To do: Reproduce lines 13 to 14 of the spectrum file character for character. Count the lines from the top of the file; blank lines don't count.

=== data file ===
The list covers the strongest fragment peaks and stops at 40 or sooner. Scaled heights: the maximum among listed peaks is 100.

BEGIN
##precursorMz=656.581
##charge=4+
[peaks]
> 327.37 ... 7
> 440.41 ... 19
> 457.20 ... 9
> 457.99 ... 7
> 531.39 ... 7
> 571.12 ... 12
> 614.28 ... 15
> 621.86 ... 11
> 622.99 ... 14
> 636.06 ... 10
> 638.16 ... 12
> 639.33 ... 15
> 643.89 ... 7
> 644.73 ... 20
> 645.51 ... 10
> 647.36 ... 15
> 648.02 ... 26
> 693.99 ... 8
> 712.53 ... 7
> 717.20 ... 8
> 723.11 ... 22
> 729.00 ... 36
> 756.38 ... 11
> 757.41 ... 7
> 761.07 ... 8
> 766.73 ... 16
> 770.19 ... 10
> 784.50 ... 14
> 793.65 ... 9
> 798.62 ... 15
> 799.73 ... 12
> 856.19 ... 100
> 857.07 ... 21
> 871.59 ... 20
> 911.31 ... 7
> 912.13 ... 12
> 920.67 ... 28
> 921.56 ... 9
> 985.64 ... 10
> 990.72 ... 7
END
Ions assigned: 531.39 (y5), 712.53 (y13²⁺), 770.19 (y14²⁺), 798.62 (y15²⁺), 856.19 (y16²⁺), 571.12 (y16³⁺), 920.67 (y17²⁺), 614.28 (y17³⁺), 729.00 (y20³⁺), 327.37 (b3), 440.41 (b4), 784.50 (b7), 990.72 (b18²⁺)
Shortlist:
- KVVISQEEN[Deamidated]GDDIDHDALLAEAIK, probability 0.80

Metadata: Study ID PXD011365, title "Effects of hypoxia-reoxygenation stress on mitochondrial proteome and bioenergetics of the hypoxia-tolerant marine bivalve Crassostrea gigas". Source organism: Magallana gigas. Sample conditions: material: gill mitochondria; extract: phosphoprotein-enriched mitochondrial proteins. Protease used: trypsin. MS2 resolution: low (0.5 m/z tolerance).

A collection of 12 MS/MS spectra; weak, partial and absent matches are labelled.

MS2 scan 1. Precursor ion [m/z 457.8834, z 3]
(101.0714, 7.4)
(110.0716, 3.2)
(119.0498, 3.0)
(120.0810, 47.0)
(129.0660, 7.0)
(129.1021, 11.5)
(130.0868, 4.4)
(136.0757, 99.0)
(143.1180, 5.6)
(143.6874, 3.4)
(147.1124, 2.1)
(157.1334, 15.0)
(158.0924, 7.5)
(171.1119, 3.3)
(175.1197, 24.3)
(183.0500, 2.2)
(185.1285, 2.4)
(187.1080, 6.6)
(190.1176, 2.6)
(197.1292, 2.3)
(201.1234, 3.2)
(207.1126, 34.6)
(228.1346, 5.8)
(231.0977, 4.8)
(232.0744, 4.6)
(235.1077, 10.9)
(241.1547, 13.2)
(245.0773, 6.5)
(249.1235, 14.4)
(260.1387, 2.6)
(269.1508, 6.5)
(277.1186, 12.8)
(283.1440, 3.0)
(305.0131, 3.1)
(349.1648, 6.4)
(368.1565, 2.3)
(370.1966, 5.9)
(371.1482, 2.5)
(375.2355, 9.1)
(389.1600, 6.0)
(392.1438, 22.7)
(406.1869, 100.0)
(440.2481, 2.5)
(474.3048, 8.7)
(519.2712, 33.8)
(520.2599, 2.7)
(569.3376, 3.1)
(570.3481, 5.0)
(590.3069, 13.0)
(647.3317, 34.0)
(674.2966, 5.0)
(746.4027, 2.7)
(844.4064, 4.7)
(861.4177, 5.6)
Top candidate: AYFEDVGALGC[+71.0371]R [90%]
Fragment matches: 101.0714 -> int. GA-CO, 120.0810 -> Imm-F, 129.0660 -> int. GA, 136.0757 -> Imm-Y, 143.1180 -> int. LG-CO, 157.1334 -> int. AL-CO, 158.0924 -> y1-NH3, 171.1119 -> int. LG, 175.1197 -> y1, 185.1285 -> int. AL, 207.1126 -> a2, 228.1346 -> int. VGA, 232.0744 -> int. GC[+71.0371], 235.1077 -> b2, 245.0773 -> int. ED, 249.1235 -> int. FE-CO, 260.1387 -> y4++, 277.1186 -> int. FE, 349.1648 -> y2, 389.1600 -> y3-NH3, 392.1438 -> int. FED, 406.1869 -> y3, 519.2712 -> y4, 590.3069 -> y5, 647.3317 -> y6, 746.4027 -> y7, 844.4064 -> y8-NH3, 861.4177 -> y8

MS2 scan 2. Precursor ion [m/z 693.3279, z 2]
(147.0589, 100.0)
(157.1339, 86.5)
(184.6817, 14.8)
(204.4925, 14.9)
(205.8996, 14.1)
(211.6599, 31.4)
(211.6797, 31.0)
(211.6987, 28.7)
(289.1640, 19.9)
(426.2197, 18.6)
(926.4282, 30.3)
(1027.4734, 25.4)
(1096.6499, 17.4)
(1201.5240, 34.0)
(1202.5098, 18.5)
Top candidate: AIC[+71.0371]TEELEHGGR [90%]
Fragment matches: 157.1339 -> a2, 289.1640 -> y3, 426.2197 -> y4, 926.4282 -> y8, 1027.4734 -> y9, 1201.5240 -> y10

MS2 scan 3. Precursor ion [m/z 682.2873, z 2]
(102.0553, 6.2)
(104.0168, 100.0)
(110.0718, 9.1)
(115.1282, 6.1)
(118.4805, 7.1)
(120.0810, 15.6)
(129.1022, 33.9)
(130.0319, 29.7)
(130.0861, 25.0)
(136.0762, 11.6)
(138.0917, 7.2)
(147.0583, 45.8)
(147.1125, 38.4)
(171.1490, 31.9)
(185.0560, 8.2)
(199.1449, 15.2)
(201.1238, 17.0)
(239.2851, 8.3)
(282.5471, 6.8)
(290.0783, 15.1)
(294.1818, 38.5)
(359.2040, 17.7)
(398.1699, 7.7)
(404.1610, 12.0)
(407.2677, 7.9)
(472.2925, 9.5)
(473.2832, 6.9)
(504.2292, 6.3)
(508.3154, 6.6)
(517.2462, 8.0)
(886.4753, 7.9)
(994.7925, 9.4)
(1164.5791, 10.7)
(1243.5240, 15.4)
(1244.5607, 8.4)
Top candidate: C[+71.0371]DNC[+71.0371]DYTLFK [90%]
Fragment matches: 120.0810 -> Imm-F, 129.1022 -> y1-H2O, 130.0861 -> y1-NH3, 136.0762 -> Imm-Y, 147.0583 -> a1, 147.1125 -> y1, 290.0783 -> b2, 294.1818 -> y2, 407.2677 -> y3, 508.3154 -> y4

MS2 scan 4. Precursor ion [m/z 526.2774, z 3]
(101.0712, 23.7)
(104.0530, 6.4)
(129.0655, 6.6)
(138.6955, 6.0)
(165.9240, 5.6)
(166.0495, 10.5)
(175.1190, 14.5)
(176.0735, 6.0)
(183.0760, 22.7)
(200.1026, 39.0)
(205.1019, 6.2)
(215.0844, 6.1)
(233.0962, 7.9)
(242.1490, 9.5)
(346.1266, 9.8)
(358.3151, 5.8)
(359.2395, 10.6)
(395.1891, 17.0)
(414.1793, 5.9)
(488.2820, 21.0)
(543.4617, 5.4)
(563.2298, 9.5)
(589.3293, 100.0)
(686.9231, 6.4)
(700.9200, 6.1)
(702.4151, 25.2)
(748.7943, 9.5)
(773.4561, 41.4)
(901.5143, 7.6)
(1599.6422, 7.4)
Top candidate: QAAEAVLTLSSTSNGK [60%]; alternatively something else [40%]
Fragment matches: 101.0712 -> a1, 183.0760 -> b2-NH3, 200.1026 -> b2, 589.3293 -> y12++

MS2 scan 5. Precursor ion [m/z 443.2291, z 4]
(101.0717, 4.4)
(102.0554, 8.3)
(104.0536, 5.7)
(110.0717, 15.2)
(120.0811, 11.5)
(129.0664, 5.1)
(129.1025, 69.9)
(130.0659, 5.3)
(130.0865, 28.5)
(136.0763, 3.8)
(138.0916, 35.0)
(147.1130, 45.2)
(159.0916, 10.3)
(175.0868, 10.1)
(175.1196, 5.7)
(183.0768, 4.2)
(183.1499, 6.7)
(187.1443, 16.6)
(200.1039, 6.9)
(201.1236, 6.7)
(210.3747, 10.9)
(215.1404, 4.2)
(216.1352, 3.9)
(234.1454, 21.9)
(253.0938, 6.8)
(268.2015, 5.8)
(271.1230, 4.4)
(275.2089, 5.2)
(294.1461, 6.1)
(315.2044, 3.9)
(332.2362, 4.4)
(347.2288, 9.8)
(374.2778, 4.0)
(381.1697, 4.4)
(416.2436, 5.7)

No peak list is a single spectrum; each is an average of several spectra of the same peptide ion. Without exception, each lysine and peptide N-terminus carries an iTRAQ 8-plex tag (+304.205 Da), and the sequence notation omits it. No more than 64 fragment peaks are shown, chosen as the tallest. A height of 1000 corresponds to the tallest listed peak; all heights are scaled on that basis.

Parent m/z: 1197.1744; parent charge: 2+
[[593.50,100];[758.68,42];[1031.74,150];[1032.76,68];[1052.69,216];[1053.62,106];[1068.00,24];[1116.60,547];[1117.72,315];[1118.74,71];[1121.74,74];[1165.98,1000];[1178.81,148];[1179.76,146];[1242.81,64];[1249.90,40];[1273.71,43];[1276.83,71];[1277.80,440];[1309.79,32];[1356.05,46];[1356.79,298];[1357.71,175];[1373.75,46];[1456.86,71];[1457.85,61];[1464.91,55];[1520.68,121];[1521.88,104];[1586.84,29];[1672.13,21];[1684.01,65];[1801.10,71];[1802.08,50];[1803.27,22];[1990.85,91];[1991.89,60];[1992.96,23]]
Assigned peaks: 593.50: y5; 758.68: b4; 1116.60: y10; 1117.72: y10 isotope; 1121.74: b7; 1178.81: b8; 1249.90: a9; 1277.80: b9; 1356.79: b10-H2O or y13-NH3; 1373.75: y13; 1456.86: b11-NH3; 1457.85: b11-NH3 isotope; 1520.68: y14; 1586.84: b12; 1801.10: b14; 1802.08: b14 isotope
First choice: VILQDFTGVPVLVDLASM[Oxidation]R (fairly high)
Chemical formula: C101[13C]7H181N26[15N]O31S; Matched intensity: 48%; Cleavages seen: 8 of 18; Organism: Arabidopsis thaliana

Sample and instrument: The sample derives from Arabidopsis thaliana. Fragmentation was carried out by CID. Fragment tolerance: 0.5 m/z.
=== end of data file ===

> 621.86 ... 11
> 622.99 ... 14